I’m looking forward to that day. Actually, I was always a talented writer. That’s not mean as a brag; people always told me I was good at it, naturally making even work reports interesting. It’s a gift. When I started posting humorous anecdotes on Facebook about becoming a first time dad when most of my friends were sending their kids to college or posting their kids’ wedding pictures, they enjoyed vicariously re- living the baby years through me, and encouraged me to write a book. I kept saying no, and finally broke down and wrote a chapter to show them how bad it was. Instead, they loved it and support for a book grew, and the rest is history. 17 titles later (in 12 languages), somebody likes my stuff.
7. Do you have a muse?
Yes. For the Savvy Stories book series, it was a few of my female high school friends rolled into one composite person. For The Navigators it was a very specific person, and for the other books it’s basically that same muse. It sounds odd, but when you write to one person, or as narrow an audience as you can, you’ll do well. Write to your mom. Write to your wife. Find one person and write the book to that one person, because when you attempt to appeal to everyone, you appeal to no one. In some books, I am writing to my six-year-old daughter for when she gets to be the age of the main character, subtly suggesting lessons and guidance. Shh, don’t tell.
8. How do you improve as a writer? (Workshops, conferences, reading)
I connect with writers better than I am through a critique group and hound them mercilessly until they give in and help me. Honest. That probably won’t work for everyone but I have an honest face. I don’t read much, unless you count reading works by new authors, and then I read a LOT. I am also a critique partner for a few GREAT writers, including one New York Times bestselling author. I go to the Florida Writer’s Association conferences and will be doing a roundtable discussion at the FWA conference this fall in Orlando. If you’re in town, stop by. The EPCOT food and wine festival is going on the same time, so it’s a party.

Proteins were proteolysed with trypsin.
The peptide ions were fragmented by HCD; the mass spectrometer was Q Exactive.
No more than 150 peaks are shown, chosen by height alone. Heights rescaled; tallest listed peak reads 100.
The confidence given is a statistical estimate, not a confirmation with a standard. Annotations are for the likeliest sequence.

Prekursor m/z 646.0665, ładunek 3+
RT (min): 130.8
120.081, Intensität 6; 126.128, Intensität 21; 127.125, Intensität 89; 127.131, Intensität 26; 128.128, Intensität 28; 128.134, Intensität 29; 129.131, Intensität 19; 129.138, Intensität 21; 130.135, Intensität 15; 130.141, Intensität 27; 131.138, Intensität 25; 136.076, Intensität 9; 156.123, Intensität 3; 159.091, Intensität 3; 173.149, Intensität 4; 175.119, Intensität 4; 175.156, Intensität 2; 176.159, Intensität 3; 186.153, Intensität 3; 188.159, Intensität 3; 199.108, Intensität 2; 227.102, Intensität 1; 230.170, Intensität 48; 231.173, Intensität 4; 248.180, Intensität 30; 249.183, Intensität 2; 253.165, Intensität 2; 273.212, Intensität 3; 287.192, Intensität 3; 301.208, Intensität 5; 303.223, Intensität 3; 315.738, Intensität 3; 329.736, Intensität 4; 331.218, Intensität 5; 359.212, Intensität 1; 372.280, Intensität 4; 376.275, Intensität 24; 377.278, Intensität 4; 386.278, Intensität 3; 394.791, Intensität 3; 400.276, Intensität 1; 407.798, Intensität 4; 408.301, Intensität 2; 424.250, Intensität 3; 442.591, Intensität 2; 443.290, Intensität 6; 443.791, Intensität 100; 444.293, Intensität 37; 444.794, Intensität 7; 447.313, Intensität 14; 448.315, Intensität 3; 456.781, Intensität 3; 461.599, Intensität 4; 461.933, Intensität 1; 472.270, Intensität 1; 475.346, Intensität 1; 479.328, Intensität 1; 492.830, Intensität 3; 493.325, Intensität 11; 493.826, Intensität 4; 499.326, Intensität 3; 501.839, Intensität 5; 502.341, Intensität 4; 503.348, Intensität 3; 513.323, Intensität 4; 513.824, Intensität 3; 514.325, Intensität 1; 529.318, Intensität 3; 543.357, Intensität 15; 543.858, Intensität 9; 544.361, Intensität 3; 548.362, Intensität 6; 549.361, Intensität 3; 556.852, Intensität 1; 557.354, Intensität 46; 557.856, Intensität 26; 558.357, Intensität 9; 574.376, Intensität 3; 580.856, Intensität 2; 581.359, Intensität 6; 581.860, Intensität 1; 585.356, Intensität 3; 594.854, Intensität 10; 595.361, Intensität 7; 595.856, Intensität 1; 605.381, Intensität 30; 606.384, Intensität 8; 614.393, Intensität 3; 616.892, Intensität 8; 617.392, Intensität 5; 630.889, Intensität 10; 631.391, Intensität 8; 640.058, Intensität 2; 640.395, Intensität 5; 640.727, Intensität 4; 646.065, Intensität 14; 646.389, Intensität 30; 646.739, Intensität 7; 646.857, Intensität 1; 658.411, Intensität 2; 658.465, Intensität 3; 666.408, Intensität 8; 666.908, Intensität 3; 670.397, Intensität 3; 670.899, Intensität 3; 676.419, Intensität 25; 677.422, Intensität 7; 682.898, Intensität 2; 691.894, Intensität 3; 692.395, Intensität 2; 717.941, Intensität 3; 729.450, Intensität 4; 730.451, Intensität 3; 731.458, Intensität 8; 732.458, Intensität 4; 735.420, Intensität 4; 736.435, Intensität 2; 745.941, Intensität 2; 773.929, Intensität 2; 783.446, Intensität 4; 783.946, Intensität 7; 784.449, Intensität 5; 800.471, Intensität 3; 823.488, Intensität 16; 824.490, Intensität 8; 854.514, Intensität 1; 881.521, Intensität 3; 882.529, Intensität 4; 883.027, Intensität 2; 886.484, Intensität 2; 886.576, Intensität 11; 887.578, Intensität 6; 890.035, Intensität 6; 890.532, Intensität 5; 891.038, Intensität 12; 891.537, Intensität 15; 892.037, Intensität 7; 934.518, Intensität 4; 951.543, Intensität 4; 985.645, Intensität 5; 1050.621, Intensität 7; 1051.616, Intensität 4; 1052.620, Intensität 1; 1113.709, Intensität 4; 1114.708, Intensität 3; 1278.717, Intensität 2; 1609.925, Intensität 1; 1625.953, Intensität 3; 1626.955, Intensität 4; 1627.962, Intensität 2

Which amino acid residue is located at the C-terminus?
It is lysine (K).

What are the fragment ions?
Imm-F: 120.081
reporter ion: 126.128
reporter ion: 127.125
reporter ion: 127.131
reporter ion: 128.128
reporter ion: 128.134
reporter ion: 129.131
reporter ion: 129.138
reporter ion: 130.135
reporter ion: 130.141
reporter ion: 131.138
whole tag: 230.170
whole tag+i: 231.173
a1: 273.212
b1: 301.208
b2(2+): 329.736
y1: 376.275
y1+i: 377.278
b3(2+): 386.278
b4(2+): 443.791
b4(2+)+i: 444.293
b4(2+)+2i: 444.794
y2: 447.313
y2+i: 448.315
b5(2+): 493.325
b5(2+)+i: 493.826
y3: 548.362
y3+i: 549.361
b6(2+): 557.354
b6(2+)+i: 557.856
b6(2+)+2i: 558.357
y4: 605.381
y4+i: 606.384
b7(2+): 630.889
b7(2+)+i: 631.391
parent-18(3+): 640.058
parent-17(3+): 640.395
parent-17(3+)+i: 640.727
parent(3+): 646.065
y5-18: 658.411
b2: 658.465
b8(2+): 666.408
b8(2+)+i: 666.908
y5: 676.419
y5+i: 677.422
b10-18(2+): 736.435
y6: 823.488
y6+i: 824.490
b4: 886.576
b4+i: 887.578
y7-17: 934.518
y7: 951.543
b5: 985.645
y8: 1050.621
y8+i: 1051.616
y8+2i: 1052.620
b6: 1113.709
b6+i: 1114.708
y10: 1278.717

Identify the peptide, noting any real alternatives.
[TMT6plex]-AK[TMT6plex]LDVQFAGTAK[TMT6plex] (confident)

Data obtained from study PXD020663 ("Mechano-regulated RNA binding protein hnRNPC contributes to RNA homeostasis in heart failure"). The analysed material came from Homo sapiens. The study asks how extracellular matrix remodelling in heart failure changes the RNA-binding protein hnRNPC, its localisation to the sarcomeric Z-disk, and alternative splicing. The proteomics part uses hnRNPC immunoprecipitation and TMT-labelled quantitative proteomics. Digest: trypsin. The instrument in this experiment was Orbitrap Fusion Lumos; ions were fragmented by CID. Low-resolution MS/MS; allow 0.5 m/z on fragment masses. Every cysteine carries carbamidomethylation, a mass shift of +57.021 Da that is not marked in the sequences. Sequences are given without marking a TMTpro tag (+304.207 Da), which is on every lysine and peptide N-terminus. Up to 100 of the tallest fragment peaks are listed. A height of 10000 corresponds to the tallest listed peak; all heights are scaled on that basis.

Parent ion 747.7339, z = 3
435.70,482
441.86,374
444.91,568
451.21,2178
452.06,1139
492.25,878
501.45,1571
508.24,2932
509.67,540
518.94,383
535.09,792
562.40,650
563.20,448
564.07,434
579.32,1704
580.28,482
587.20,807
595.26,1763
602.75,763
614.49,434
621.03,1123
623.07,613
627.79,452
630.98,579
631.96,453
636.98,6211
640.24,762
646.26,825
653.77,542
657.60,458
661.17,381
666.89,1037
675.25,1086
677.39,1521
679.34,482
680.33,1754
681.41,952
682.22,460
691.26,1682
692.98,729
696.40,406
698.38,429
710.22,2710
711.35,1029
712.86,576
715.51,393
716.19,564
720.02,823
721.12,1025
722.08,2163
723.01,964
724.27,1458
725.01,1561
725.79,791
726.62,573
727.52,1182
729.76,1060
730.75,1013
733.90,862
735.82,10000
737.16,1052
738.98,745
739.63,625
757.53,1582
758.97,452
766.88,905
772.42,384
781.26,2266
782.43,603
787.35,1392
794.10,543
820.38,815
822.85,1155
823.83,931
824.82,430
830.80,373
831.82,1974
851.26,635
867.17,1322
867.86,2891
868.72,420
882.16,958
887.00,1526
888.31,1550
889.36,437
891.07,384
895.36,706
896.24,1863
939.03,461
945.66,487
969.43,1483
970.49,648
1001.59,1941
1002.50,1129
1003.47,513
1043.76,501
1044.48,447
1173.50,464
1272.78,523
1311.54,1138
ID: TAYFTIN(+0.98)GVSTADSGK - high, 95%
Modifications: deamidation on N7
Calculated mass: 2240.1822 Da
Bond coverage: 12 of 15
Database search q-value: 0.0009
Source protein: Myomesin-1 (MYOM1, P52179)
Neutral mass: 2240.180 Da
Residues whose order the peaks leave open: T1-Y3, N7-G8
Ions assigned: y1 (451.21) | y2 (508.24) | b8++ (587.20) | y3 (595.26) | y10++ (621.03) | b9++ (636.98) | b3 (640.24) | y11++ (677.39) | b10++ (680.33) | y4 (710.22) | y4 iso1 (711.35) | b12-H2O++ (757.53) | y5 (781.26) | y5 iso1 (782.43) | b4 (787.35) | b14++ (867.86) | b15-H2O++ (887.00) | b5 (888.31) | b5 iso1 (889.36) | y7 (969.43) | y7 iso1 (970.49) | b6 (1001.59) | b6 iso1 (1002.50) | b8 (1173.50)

9. Writing quirks or superstitions?
10. Tell us about your current work-in-progress.
No, no, no. I never talk about WIPs! That’s bad luck. Okay, so I may have a few writing quirks and superstitions.
11. What book are you reading now?
I am reading two novels by friends, helping them edit. Both are very good friends so I’ll say both are very good books, but really only one is and now they have to guess which one. Actually, I am about to start editing the second book of a friend’s trilogy, and I’m in the middle of two other very good books I’m critiquing.
12. What genre do you write in? What about POV?
This is a fun one. I started in nonfiction humor and decided to write a story in each genre hoping to either find one I enjoyed or was good at. I’ve done romance, fantasy, sci-fi, paranormal, children’s books, cookbooks…If I had to only write one genre for the rest of my life, it’d be romantic comedy. I love making people laugh and we all tend to find the same universal things funny if presented properly. Plus, I’m really good at it. I’ve put people on the floor. Intentionally. My fans think I’m quite the romance writer, though.
13. Tell us about writing preparation. Character Profiles? Outlines?